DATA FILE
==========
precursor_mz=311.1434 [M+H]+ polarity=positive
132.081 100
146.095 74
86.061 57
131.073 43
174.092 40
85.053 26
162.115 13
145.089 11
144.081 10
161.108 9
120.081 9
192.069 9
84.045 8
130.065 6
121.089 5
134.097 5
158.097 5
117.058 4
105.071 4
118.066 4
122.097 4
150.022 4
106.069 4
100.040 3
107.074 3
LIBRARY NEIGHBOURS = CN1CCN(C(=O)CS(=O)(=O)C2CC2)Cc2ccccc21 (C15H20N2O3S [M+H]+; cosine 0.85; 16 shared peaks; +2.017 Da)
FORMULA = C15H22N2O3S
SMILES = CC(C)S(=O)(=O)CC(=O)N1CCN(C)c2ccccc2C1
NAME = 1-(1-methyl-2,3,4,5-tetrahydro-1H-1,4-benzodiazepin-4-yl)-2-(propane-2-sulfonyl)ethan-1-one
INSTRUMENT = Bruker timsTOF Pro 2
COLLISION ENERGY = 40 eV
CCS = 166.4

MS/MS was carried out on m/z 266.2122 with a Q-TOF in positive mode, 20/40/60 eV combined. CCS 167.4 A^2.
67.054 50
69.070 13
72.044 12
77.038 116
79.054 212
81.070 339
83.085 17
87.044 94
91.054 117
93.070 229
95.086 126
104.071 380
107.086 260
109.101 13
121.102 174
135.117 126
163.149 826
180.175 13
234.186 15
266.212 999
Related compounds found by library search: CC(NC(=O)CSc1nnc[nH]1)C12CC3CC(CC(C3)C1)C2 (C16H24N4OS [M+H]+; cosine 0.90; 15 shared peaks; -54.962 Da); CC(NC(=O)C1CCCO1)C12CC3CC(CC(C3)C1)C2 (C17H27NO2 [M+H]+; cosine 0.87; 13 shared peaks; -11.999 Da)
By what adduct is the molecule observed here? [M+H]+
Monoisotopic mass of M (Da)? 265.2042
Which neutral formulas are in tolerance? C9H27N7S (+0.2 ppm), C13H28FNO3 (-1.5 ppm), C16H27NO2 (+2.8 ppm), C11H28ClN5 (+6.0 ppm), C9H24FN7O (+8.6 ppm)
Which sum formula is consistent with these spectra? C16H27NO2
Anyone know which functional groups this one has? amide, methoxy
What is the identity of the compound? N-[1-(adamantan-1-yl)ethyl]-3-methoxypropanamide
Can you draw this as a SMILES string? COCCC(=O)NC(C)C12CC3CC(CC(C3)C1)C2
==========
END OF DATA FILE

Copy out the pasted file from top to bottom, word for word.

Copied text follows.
precursor_mz=311.1434 [M+H]+ polarity=positive
132.081 100
146.095 74
86.061 57
131.073 43
174.092 40
85.053 26
162.115 13
145.089 11
144.081 10
161.108 9
120.081 9
192.069 9
84.045 8
130.065 6
121.089 5
134.097 5
158.097 5
117.058 4
105.071 4
118.066 4
122.097 4
150.022 4
106.069 4
100.040 3
107.074 3
LIBRARY NEIGHBOURS = CN1CCN(C(=O)CS(=O)(=O)C2CC2)Cc2ccccc21 (C15H20N2O3S [M+H]+; cosine 0.85; 16 shared peaks; +2.017 Da)
FORMULA = C15H22N2O3S
SMILES = CC(C)S(=O)(=O)CC(=O)N1CCN(C)c2ccccc2C1
NAME = 1-(1-methyl-2,3,4,5-tetrahydro-1H-1,4-benzodiazepin-4-yl)-2-(propane-2-sulfonyl)ethan-1-one
INSTRUMENT = Bruker timsTOF Pro 2
COLLISION ENERGY = 40 eV
CCS = 166.4

MS/MS was carried out on m/z 266.2122 with a Q-TOF in positive mode, 20/40/60 eV combined. CCS 167.4 A^2.
67.054 50
69.070 13
72.044 12
77.038 116
79.054 212
81.070 339
83.085 17
87.044 94
91.054 117
93.070 229
95.086 126
104.071 380
107.086 260
109.101 13
121.102 174
135.117 126
163.149 826
180.175 13
234.186 15
266.212 999
Related compounds found by library search: CC(NC(=O)CSc1nnc[nH]1)C12CC3CC(CC(C3)C1)C2 (C16H24N4OS [M+H]+; cosine 0.90; 15 shared peaks; -54.962 Da); CC(NC(=O)C1CCCO1)C12CC3CC(CC(C3)C1)C2 (C17H27NO2 [M+H]+; cosine 0.87; 13 shared peaks; -11.999 Da)
By what adduct is the molecule observed here? [M+H]+
Monoisotopic mass of M (Da)? 265.2042
Which neutral formulas are in tolerance? C9H27N7S (+0.2 ppm), C13H28FNO3 (-1.5 ppm), C16H27NO2 (+2.8 ppm), C11H28ClN5 (+6.0 ppm), C9H24FN7O (+8.6 ppm)
Which sum formula is consistent with these spectra? C16H27NO2
Anyone know which functional groups this one has? amide, methoxy
What is the identity of the compound? N-[1-(adamantan-1-yl)ethyl]-3-methoxypropanamide
Can you draw this as a SMILES string? COCCC(=O)NC(C)C12CC3CC(CC(C3)C1)C2